Effective, compliant, and up-to-date hazard communication documents, especially Safety Data Sheets (SDSs), are a global requirement and a critical centerpiece for effective product stewardship practices throughout the product life cycle. Unfortunately, tracking international chemical regulatory guidelines and providing accurate and compliant hazard communication has never been more complex.
The Regulatory Landscape
Authoring accurate, compliant SDSs has always been a mission-critical obligation. But the European Union's Registration, Evaluation, Authorization and Restriction of Chemicals (REACH) legislation and the United Nations' Globally Harmonized System of Classification and Labeling (GHS) have brought new challenges to this already demanding task.
For example, for higher-volume hazardous substances, REACH requires companies to attach an 'exposure scenario' to the SDS, The exposure scenario describes how the chemical can be used in a safe manner, with minimal risk, for the intended use, and can cover each individual substance in the chemical or the mixture as a whole.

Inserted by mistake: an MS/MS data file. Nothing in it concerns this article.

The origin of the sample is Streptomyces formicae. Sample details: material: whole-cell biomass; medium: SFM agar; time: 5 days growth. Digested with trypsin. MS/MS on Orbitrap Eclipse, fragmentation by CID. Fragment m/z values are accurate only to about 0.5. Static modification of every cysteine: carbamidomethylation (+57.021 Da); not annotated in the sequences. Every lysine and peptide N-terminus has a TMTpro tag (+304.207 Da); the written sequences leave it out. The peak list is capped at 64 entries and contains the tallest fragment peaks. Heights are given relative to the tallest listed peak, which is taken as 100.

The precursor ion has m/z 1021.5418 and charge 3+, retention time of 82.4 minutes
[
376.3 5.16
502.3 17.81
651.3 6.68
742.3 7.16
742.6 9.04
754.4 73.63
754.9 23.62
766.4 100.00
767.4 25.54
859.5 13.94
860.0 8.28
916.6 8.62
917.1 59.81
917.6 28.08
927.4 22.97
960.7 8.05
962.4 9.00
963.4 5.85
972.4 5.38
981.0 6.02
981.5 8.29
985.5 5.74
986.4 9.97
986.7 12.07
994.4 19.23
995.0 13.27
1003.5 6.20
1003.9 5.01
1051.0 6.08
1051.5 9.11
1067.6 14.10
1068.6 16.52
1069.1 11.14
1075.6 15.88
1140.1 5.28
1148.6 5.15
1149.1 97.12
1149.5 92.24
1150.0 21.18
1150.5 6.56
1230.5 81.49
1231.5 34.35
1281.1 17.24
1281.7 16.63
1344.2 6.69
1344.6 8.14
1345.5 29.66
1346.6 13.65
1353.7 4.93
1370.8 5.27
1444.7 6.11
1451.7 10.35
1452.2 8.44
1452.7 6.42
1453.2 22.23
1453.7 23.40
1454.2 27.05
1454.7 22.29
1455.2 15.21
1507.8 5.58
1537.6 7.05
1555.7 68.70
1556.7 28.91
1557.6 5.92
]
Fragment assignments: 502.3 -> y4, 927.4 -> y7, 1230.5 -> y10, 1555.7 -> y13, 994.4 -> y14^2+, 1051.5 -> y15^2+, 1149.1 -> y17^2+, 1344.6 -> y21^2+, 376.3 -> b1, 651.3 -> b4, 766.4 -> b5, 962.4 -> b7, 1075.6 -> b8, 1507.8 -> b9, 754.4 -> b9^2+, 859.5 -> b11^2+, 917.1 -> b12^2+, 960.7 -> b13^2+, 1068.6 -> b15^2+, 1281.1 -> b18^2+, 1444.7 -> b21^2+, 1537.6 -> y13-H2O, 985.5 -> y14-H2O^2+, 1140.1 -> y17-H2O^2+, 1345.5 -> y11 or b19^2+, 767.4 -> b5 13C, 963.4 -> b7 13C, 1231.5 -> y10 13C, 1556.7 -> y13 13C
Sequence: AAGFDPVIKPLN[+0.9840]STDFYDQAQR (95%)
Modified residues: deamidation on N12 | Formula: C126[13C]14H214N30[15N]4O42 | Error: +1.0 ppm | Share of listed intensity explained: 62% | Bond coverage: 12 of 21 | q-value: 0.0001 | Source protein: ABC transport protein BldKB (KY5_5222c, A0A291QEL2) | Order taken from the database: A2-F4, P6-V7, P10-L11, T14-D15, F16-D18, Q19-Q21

GHS also has profound implications for compliance professionals and requires extensive planning and preparation. In particular, managing the classification requirements of OSHA's Hazcom 2012 revision, which aligns the Hazard Communication Standard with GHS, is particularly challenging. To conform to these requirements, manufacturers and importers need to reclassify their hazardous materials and capture additional data for publication on labels and SDSs. New criteria for classifying human health and physical hazards, as well as OSHA's new 'hazards not otherwise classified' (HNOC) category, have far-reaching implications for SDSs and product labels. In many instances, SDSs and shipping labels will need to be re-authored to comply with the new guidelines set forth in Hazcom 2012.